Regulatory fit effects for injunctive versus descriptive social norms: Evidence from the promotion of sustainable products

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Abstract

Consumers face marketing messages using social norms in many situations where different goals are dominant. This research examines moderating effects of regulatory focus for descriptive and injunctive norms in the promotion of sustainable products. More specifically, it shows that descriptive norms have a better fit with a promotion than prevention focus, while this is not the case for injunctive norms. Three experiments examine consequences for perceived message fluency, attitudes, and behavioral intentions. Experiment 1 investigates regulatory focus when induced before a normative message, whereas Experiments 2 and 3 investigate regulatory elements ingrained in the message itself. Results show that messages with descriptive norms are perceived as more fluent and have a stronger impact on attitudes and intentions when promotion goals are salient than when prevention goals are salient. Unlike descriptive norms, injunctive norms are not affected by regulatory focus. Marketers using descriptive norms should develop message wording and context accordingly.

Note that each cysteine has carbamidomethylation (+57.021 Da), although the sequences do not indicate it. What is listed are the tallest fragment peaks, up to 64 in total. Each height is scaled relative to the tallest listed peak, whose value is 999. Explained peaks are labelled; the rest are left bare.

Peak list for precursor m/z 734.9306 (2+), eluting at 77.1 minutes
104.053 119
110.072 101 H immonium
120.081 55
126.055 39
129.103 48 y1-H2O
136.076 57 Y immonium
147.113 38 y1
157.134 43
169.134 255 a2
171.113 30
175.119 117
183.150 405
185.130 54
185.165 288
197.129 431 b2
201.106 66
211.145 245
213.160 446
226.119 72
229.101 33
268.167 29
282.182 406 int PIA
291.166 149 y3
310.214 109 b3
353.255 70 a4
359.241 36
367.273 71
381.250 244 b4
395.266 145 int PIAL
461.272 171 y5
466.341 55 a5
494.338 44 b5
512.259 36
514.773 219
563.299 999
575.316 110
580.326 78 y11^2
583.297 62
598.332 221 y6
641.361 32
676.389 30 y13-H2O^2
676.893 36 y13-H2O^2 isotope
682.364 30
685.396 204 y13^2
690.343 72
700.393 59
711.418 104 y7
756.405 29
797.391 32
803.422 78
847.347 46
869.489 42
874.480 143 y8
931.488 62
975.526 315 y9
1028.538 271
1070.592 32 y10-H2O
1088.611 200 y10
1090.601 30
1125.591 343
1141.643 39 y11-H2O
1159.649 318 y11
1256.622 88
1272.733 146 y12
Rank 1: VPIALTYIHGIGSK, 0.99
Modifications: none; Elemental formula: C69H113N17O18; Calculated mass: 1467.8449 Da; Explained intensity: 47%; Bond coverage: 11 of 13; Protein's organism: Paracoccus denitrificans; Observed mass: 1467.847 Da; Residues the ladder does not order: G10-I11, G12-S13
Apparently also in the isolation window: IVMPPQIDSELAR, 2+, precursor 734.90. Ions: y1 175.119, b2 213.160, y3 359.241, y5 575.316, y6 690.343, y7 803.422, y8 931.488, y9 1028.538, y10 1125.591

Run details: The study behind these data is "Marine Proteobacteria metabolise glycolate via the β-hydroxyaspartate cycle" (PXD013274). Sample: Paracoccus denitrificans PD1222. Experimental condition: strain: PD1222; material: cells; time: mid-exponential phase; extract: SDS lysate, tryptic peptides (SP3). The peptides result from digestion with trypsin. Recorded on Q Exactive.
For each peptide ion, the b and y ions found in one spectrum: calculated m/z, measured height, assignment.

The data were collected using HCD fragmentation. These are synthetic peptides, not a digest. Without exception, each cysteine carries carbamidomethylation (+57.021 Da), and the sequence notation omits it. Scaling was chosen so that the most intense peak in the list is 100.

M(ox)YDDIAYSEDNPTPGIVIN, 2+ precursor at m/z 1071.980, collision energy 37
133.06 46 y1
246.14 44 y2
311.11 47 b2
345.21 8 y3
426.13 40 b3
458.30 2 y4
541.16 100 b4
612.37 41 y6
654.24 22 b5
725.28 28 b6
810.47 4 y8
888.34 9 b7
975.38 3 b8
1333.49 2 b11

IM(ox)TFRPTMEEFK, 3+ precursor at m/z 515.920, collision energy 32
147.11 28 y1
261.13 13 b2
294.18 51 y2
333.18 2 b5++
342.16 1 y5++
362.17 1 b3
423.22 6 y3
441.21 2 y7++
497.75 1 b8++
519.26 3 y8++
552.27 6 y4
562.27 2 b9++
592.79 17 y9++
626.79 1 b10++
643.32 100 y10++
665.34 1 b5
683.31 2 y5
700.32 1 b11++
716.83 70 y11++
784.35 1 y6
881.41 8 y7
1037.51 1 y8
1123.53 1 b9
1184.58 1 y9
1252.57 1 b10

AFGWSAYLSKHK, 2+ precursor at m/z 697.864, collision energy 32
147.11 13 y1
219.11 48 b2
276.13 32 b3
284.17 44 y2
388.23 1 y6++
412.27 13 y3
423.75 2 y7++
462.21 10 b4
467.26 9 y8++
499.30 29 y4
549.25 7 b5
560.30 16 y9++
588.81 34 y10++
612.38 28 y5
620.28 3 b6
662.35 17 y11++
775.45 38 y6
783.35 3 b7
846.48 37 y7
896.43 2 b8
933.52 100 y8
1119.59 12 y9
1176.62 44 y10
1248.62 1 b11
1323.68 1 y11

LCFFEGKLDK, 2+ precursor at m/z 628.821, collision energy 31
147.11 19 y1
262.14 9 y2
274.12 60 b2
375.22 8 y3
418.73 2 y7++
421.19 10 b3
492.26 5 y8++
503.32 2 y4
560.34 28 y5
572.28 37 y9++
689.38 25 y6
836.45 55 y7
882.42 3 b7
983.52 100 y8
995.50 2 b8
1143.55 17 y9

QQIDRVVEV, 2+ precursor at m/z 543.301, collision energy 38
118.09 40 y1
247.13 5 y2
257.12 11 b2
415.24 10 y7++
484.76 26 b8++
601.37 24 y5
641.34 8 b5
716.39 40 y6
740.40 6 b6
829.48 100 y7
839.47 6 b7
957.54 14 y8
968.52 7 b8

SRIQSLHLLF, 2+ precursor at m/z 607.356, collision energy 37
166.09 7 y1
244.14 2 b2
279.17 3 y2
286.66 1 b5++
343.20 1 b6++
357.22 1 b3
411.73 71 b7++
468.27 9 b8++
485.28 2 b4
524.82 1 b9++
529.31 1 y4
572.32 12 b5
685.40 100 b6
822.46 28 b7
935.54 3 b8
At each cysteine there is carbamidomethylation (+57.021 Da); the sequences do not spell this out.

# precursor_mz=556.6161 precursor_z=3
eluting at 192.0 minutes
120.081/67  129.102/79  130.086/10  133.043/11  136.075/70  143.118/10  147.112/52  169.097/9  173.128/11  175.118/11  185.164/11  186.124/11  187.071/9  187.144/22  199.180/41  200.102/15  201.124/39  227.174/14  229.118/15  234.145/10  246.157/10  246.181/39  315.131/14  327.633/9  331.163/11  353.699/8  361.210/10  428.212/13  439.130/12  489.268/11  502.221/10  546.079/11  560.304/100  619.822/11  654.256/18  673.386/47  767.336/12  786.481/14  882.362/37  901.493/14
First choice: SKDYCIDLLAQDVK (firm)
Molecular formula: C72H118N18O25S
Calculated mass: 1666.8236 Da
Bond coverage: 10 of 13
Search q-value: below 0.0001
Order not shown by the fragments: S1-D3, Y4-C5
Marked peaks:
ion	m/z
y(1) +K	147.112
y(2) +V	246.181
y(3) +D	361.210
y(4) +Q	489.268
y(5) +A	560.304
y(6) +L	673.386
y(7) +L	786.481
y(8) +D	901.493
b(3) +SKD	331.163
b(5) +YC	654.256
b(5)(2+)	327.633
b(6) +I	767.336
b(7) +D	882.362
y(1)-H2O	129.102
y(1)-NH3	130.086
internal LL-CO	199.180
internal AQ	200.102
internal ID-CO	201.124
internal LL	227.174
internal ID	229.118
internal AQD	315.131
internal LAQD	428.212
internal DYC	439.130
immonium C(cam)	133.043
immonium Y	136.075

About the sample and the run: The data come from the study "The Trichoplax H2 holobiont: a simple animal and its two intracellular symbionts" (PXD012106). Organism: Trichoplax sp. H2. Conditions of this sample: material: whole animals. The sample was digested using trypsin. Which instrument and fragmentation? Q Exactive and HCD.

Original languageEnglish
Pages (from-to)191-203
JournalMarketing Letters
Volume24
Issue number2
DOIs
Publication statusPublished - 2013

Keywords

  • consumer-behavior
  • planned behavior
  • feeling right
  • focus
  • persuasion
  • metaanalysis
  • conformity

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